1 A “motive” is a short musical phrase, usually comprised of only a few notes.

2 The three claims that survived summary judgment were one motive from “What Will Become of the Children” allegedly infringed by “We Are The World,” one motive from “Happy Go Lucky Girl” allegedly infringed by “The Girl is Mine,” and the combination of two motives from “Run on Manchild” allegedly infringed by “Thriller.”

3 “Scenes a faire” refers to a motive that is so common or trite it is not protectable.

4 The alleged trial errors relate to the district court’s formulation of the jury instructions. This issue is discussed in greater detail below.

5 Although the continued viability of the “Inverse Ratio Rule” was questioned in Aliotti v. Dakin & Co., 831 F.2d 898, 902 (9th Cir. 1987), the rule was expressly reaffirmed in Shaw, 919 F.2d at 1361-62 (“Because no subsequent decision has disturbed the access rule established in Krofft, we believe that it is the law of this circuit.”).

6 Appellants also contend that the district court erred in considering a “Post-Hearing Memorandum In Support Of Motion For Summary Judgment” filed by appellees one day after the summary judgment hearing. The court had not indicated a need for further briefing at the summary judgment hearing, and appellees had not requested leave of the court to file its supplemental brief.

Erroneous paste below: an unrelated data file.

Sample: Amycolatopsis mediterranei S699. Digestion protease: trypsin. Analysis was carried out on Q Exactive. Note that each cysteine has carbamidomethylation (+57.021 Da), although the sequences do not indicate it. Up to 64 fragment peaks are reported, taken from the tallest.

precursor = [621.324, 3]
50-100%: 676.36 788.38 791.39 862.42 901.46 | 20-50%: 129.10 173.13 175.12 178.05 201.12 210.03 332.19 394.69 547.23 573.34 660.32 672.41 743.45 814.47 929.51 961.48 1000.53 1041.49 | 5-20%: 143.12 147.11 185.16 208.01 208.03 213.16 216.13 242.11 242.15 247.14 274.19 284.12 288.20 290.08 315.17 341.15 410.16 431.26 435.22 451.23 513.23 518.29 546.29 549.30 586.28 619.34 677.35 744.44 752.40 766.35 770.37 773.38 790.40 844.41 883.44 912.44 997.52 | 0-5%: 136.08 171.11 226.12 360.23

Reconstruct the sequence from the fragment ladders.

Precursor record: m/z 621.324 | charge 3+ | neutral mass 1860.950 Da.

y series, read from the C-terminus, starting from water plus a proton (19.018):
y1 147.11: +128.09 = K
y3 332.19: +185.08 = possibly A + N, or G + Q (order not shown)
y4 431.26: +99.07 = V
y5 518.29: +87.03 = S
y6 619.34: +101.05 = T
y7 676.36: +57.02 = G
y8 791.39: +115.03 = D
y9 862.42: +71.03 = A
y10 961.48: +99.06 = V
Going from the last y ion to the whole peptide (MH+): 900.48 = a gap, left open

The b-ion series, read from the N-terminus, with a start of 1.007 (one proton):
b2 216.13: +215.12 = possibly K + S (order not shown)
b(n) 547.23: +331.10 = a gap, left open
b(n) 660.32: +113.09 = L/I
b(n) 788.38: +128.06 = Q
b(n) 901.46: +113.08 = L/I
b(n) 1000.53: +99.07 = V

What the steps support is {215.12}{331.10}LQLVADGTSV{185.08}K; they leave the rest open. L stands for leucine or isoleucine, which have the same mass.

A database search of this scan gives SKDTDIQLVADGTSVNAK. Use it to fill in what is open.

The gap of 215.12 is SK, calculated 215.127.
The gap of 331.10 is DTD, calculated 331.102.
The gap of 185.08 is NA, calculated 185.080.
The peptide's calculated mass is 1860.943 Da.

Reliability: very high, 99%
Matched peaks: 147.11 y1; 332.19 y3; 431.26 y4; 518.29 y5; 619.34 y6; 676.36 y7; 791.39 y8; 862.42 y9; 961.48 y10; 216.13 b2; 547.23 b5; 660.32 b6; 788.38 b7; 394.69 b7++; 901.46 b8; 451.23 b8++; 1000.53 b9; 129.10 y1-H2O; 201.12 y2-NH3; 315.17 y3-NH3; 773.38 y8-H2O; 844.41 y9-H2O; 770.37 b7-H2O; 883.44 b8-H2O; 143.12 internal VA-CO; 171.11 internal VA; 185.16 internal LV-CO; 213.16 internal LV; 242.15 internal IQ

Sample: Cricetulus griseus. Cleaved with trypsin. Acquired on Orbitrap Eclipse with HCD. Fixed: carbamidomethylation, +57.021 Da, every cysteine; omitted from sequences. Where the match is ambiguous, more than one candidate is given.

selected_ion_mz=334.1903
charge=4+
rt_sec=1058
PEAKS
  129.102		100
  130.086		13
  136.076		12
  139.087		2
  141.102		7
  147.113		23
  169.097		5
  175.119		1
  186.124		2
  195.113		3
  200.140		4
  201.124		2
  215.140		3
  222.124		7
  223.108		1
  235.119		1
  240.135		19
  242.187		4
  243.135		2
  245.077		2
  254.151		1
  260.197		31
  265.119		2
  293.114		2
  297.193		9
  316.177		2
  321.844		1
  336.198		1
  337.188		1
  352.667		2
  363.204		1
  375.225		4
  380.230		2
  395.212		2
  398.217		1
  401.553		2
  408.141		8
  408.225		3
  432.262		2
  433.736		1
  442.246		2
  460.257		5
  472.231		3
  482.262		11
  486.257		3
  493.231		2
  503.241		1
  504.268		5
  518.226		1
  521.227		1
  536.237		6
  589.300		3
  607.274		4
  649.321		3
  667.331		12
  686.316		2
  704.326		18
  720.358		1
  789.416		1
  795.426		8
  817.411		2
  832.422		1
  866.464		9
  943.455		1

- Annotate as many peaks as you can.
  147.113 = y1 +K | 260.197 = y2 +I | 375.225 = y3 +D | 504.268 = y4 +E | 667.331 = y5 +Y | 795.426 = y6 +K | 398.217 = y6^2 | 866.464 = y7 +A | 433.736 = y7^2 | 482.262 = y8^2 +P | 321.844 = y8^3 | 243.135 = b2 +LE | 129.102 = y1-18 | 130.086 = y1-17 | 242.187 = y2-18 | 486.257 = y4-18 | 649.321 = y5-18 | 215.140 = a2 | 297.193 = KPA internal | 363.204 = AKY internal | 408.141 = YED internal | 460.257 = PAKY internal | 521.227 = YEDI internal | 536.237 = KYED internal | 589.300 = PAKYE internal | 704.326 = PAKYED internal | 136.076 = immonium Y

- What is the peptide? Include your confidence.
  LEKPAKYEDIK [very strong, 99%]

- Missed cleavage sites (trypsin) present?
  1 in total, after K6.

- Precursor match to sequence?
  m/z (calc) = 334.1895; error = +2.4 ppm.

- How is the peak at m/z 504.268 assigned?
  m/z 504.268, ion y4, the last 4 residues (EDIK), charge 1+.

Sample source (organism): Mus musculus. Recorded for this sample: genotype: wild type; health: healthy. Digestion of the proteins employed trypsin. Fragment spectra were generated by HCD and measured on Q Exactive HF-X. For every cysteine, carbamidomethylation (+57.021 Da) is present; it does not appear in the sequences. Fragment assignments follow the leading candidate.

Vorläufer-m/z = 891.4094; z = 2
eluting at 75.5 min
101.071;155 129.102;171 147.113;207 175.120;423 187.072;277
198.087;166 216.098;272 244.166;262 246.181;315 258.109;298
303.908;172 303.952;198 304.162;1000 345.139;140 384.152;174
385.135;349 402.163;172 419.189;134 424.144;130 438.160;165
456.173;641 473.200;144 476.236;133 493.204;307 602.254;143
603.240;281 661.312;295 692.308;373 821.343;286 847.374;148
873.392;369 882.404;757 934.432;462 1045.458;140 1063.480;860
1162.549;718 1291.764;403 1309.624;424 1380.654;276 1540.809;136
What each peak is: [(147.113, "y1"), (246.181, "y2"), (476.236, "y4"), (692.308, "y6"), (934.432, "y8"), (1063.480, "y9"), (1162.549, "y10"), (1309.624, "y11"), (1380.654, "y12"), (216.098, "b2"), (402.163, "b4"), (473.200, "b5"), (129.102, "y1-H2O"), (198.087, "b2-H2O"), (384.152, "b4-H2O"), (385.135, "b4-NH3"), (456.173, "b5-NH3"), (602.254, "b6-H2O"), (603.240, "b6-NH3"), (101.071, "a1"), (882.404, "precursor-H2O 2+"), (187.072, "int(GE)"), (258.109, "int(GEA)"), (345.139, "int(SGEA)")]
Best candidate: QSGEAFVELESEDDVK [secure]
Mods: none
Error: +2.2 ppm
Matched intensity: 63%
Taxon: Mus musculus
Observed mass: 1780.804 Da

The district court did not err in considering appellees’ Post-Hearing Memorandum. Not only did appellants respond to the supplemental memorandum on the merits, but appellants also admit that the memorandum did not raise any new issues not already before the court. Given appellants’ opportunity to respond, and the fact that the memorandum raised no new issues, the district court did not err in considering the supplemental filings.

7 Validity falls under part one of our two-part copyright infringement test; copying of plaintiff’s work by defendant is the second part. The parties in this case stipulated to the validity of appellants’ copyright.

8 The district court not only denied summary judgment whenever appellants’ experts contested a scenes a faire assertion of appellees’ expert, but also properly construed the evidence in the light most favorable to appellants when their experts’ scenes a faire assessments were ambiguous.

9 Allowing the parties to assess the court’s formulation of a special verdict is particularly important in legally and technically complicated cases, like many copyright infringement actions, in which the jury may be tempted to seize upon the first opportunity to dispose of a case in order to avoid dealing with a case’s other, perhaps more difficult, aspects.